Kids Get a Breath of Smoke-Free Air

Asthma in children decreased after smoke free policy banned indoor smoking

(RxWiki News) Asthma attacks are serious problems, especially in children. Why aggravate asthma attacks that lead to hospital visits by exposing kids to smoke?

A recent study looked at the hospital admission rates among children with asthma before and after smoke-free legislation banned smoking indoors in the UK.

Consistent with previous studies in Scotland and the US, researchers found a significant reduction in children’s hospital admissions for asthma every year after smoke-free policies went into effect.

"Never smoke around children."

Christopher Millett, PhD, Senior Lecturer in the School of Public Health at the Imperial College London in the UK, led a group of colleagues to determine whether smoke-free laws in the UK had lowered hospital admissions for children with asthma.

On July 1, 2007 the UK enacted smoke-free legislation in enclosed public places and workplaces across the nation.

For the study, researchers collected and analyzed hospital data on children aged 14 and younger from before the smoke-free policy (2002 to 2007) and after the policy (2007 to 2010).

Prior to the smoke-free policy, the rate of hospital admission for children due to asthma was increasing by 2 percent every year.

After the smoke-free policy, the admission rate dropped by 9 percent and an additional 3 percent per year afterwards. After the first 3 years of the policy going into affect, there were 6,802 fewer admissions per year.

For their analysis, researchers divided the children into two age groups: 0 to 4 years and 5 to 14 years. They found both age groups benefited equally from the smoke-free policy. That is, both age groups had fewer admissions.

Milind Pansare, MD, MBBS,  Clinical Assistant Professor, Division of Allergy/Immunology, Department of Pediatrics, DMC Children's Hospital of Michigan and dailyRx Contributing Expert said "This study highlights how a simple community intervention can improve health outcomes in children. Several studies have shown ill health effects of tobacco smoke exposure in children even while in mother's womb.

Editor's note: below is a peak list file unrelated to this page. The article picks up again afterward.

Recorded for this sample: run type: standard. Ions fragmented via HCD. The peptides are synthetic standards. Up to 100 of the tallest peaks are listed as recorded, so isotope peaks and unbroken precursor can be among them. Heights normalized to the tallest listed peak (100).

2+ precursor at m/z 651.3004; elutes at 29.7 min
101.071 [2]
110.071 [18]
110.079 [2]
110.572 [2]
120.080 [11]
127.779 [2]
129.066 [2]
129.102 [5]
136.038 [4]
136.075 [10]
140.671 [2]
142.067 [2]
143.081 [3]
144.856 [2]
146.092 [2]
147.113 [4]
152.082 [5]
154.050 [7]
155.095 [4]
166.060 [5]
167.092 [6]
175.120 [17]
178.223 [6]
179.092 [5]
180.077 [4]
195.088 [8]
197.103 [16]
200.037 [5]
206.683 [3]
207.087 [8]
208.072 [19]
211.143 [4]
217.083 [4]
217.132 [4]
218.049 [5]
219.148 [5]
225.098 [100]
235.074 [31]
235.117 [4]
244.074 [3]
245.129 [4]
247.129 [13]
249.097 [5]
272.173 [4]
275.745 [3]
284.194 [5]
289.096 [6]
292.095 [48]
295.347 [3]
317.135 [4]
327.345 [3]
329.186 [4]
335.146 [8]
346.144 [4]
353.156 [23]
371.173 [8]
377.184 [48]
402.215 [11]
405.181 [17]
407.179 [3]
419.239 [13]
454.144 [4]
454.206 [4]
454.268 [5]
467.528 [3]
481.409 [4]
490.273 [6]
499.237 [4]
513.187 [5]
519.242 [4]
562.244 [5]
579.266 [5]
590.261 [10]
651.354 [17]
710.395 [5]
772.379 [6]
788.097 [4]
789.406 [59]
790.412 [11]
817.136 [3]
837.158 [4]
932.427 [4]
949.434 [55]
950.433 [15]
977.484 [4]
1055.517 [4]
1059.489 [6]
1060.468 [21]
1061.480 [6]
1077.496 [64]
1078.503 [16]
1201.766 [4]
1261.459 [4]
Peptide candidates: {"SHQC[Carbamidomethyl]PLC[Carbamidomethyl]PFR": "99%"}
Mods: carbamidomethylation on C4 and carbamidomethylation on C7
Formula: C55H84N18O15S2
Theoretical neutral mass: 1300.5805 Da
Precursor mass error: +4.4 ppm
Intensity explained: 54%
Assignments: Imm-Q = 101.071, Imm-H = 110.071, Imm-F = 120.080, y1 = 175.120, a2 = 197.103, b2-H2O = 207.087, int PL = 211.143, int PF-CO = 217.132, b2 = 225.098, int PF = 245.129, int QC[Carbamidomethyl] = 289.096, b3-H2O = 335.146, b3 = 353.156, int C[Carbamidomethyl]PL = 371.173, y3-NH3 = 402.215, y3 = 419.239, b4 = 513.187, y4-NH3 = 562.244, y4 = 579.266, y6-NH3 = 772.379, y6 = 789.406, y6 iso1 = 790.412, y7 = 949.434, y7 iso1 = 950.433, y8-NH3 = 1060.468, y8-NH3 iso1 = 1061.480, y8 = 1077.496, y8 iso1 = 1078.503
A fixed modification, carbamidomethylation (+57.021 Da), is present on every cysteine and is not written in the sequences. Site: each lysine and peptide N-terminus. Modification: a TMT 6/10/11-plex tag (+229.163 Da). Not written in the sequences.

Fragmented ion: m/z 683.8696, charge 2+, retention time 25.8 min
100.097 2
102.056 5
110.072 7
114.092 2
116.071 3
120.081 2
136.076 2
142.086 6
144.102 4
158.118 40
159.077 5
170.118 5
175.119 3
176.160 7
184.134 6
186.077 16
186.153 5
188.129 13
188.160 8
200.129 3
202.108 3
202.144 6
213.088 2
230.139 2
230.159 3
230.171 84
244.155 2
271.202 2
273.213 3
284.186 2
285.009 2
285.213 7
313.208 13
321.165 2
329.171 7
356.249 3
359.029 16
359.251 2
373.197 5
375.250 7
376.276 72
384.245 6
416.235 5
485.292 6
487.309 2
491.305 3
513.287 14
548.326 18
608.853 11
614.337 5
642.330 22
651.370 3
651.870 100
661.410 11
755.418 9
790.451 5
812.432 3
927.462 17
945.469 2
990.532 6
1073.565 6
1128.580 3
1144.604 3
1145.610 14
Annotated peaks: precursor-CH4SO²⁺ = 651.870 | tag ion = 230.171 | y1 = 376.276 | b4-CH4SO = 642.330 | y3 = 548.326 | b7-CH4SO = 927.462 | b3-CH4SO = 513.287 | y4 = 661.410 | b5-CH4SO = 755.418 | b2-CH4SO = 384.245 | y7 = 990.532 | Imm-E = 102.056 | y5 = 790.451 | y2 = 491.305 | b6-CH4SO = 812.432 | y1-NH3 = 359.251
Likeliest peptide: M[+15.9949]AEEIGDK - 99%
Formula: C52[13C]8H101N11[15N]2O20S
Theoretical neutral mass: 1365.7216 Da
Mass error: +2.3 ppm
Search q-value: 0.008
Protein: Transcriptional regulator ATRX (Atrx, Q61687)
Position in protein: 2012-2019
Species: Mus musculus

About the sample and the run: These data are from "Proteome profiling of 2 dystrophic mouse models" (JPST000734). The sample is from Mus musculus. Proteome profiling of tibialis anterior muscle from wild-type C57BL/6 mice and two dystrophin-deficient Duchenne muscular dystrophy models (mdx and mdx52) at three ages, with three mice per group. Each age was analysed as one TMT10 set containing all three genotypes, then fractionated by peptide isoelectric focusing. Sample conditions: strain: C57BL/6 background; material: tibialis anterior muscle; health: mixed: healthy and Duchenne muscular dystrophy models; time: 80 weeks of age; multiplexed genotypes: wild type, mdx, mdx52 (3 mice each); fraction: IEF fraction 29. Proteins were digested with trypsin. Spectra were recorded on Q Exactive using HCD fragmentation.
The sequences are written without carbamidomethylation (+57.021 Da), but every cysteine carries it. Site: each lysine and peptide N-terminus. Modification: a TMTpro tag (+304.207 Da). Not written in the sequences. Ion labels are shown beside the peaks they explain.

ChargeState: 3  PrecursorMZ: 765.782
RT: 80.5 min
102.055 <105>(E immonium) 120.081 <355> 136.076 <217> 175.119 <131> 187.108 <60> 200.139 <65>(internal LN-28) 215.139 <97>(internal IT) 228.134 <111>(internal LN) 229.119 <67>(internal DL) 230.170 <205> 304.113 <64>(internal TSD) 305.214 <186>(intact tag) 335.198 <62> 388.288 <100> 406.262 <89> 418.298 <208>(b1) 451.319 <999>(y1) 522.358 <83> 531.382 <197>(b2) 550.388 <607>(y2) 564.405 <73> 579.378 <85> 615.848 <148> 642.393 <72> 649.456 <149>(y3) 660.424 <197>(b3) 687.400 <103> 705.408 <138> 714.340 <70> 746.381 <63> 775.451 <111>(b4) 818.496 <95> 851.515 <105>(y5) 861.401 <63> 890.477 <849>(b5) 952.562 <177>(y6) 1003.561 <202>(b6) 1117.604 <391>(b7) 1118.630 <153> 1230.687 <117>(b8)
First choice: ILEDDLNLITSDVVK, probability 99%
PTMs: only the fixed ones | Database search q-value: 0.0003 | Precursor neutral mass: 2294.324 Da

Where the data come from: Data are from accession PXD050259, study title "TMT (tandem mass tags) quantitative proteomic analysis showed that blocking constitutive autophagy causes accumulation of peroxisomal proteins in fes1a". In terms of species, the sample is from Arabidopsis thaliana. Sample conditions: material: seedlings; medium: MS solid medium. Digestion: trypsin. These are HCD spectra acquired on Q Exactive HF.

"These include increased respiratory infections,decreased lung functions and wheezing. Smoking is a major risk factor for asthma. Uncontrolled asthma then results in poor quality of life, increased medical costs, missed school days and work days for parents and risks of severe exacerbations. Stopping secondhand smoking for prevention is always better than a cure!"

The authors added that smoke-free legislation in Scotland in 2006 caused an 18 percent reduction in the same type of admissions. In Arizona and Kentucky, a 22 percent reduction has been calculated.

The authors concluded, “These findings confirm those from a small number of previous studies suggesting that the well-documented population health benefits of comprehensive smoke-free legislation appear to extend to reducing hospital admission for childhood asthma.”

This study confirms the benefit of smoke-free environments to children’s health by documenting reductions in hospital admissions for asthma.

This study was published in January in Pediatrics.

The study was not funded by external contributions. However, individual authors have received funding from various public health research institutes. No conflicts of interest were reported.

Review Date: 
January 21, 2013